Quick and Quintessential Career & Job Tips
Job-hunting tips from the October 10, 2005 issue of QuintZine.
More women than men are pursuing higher education. Statistics show that 57 percent of college students are women, and the number is predicted to increase. Educators say several factors are contributing to the growing gender gap between male and female students.
- Auditing: Thanks to the post-Enron Sarbanes-Oxley Act, which makes executives sign off on financial statements, more and more number crunchers are joining corporate payrolls. Few are more sought after than internal auditors, whose starting salaries are up about 10 percent over what they were in early 2004. “They can write their own ticket,” says Dave Richards, head of the Institute of Internal Auditors.
- Corporate law: Sarbanes-Oxley and merger mania are fueling demand here too. Lawyers who specialize in securities and corporate transactions are getting signing bonuses for the first time since the dotcom days, says Marcia Newell, CEO of Washington, DC, legal search firm NewinCo. She just helped a Houston law firm recruit a 28-year-old attorney who specializes in technology outsourcing; a $20,000 signing bonus and a faster track to partnership sealed the deal for the whiz kid.
- Construction: Still-low interest rates continue to fire up the home-building industry, but a commercial building boom is further igniting competition for architects, engineers and contractors. San Francisco recruiter Mary Breuer says most of the heat is in hospitals and health-care facilities, colleges and universities, and high-end hotels both in the U.S. and overseas.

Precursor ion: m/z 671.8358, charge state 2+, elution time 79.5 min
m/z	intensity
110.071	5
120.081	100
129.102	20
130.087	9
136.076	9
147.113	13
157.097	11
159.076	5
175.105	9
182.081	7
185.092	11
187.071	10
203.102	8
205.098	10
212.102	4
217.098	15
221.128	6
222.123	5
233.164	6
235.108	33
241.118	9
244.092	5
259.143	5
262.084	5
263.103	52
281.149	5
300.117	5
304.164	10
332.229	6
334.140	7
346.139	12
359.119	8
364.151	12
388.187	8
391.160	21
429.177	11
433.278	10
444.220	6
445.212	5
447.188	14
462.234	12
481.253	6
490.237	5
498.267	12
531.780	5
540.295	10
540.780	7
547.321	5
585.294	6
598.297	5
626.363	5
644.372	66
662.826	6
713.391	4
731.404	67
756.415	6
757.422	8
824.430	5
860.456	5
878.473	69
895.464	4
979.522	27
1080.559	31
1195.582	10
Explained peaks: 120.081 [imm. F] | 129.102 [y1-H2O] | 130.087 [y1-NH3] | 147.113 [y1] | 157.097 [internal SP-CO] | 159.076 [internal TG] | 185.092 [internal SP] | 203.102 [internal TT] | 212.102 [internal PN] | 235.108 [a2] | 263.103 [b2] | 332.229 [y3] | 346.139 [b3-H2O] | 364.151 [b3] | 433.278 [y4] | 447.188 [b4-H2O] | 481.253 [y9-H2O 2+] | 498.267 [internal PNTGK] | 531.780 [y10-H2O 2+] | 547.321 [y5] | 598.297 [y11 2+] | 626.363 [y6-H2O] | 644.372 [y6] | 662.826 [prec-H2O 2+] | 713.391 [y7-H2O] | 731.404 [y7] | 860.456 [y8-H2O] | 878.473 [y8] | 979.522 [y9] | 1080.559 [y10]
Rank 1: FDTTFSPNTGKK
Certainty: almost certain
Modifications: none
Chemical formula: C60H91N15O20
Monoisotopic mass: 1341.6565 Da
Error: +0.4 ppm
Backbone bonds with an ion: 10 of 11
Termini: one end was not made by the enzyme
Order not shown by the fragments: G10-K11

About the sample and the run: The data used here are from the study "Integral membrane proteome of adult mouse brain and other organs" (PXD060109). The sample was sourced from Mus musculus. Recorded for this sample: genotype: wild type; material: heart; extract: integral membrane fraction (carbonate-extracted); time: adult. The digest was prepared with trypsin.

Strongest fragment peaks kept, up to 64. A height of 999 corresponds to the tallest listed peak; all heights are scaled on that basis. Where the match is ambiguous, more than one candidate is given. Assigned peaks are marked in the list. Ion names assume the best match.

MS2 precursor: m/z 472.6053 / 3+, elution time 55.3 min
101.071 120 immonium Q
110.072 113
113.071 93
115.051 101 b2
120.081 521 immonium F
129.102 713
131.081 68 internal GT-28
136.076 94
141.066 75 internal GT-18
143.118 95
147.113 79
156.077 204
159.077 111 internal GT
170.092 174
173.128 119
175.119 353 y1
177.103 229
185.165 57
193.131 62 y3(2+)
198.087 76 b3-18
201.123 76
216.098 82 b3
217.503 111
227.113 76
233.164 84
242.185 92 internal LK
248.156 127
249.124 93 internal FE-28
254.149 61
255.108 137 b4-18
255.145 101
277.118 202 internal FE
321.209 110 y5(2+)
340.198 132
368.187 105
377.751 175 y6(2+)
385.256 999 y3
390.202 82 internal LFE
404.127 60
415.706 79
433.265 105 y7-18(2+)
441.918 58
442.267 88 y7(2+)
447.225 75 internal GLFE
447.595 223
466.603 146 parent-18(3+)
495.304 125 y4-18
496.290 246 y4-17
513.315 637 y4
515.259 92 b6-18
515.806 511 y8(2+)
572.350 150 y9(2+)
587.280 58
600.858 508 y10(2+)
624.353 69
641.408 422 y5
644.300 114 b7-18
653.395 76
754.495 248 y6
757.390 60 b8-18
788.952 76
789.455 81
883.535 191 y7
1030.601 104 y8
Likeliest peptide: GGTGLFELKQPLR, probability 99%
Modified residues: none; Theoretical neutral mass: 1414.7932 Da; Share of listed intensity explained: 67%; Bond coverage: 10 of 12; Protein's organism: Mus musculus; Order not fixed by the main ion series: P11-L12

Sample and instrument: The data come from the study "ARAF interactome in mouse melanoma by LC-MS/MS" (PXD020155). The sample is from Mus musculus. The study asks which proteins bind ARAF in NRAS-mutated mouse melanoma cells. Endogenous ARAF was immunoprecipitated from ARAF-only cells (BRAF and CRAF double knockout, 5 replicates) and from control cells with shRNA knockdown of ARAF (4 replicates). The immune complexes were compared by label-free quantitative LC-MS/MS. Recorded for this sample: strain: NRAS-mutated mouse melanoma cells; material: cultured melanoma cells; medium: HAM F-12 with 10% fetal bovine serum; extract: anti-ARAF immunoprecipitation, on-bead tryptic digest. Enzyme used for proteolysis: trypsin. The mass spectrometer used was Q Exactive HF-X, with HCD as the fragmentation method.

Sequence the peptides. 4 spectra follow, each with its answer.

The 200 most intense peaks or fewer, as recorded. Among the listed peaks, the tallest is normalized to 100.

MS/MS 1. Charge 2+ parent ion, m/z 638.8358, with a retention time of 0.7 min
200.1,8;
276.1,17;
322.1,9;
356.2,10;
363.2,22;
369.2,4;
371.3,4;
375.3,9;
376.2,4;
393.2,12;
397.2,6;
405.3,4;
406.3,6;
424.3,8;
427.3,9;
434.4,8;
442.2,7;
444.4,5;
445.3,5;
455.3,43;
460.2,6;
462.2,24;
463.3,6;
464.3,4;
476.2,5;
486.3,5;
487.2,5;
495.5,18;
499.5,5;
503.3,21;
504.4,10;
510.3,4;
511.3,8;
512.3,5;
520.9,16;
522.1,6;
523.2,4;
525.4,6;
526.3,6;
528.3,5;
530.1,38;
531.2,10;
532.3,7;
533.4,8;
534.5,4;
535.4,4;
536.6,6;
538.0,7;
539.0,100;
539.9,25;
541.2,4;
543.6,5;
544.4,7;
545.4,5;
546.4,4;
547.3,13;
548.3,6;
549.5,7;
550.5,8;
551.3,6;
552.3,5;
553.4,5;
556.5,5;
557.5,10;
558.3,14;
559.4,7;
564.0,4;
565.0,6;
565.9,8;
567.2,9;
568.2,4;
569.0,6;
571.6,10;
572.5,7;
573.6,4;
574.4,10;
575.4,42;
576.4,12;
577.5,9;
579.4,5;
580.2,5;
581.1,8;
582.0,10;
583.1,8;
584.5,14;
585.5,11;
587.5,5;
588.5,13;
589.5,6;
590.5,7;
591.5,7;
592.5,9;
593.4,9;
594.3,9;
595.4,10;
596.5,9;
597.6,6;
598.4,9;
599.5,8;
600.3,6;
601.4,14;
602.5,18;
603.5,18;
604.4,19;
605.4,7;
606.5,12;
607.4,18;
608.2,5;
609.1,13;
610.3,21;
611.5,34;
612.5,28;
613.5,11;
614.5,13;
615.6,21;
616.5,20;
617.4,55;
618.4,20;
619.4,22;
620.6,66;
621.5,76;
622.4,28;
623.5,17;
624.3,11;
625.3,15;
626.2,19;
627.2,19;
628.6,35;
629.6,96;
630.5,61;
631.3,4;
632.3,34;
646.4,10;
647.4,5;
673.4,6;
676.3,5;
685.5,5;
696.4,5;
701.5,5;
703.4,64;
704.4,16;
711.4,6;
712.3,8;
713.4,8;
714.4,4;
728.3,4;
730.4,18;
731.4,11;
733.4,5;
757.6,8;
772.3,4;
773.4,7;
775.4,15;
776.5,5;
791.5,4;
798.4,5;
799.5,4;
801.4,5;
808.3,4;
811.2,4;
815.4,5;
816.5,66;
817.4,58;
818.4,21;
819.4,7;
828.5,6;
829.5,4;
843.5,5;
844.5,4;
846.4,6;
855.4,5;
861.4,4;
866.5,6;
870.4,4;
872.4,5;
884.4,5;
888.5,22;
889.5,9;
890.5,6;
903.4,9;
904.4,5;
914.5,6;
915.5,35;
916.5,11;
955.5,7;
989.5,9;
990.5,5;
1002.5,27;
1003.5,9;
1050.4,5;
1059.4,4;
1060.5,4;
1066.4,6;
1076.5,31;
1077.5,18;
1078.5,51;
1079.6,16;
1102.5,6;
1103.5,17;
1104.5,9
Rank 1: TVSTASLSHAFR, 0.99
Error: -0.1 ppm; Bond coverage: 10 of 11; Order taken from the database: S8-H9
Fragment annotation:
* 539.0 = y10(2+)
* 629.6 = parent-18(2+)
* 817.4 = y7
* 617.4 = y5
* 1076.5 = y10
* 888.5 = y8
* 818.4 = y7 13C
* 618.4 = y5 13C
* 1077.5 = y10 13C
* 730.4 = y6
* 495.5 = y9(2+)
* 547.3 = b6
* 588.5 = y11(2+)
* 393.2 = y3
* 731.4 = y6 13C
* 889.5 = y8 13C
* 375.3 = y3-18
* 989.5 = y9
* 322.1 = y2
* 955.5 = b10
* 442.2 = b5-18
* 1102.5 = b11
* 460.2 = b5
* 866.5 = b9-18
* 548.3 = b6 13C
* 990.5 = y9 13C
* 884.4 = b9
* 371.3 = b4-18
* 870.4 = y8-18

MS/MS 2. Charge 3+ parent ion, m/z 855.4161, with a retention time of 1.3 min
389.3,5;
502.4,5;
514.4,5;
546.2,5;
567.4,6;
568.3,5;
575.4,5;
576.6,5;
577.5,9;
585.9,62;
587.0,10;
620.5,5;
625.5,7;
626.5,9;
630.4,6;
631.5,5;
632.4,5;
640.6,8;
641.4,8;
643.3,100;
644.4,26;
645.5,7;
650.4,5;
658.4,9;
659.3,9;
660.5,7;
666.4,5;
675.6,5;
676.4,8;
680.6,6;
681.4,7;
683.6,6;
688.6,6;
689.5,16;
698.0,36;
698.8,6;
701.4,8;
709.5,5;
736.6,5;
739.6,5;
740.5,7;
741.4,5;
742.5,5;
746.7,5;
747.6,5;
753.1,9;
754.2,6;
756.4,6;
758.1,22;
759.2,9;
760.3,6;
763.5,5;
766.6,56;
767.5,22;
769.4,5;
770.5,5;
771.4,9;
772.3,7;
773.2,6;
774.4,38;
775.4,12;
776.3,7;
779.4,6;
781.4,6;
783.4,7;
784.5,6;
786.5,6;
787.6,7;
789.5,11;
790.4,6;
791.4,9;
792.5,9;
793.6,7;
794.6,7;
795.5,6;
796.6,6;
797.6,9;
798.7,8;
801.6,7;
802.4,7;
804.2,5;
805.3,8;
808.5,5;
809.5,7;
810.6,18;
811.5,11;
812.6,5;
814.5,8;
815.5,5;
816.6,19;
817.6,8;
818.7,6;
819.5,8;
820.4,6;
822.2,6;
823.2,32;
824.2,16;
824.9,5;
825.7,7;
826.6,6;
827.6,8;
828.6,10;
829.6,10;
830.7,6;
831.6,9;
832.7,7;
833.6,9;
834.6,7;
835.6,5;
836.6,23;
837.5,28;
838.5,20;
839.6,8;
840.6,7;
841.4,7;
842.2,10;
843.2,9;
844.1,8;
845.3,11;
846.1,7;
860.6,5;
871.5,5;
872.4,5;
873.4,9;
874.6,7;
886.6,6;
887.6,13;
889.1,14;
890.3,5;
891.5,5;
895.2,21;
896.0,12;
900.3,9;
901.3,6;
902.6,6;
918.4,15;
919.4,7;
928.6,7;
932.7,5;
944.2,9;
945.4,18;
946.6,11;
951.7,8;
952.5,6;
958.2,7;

- Health care: As the nation’s 76 million baby boomers age, the number of health-care jobs grows. Nearly a million will be added in the next three years, predicts Global Insight. Most in demand: nurses, pharmacists, and physical therapists.
With the rising cost of a college education, students are being faced with larger student-loan bills upon graduation and a lengthier payback period.
With only a six-month grace period before having to begin payments on their loans, it is critical for graduates to quickly begin earning a steady income. Graduates are faced early-on with the “real world” of bills.
Students often receive loans from a variety of institutions; upon graduation, they are then faced with not just one student loan bill, but a set of multiple bills. A popular student response is to consolidate their loans, which will roll all of their high-interest payments into one lower-interest monthly bill.
Students have an opportunity to start of on the right foot by having a job offer in-hand before they graduate.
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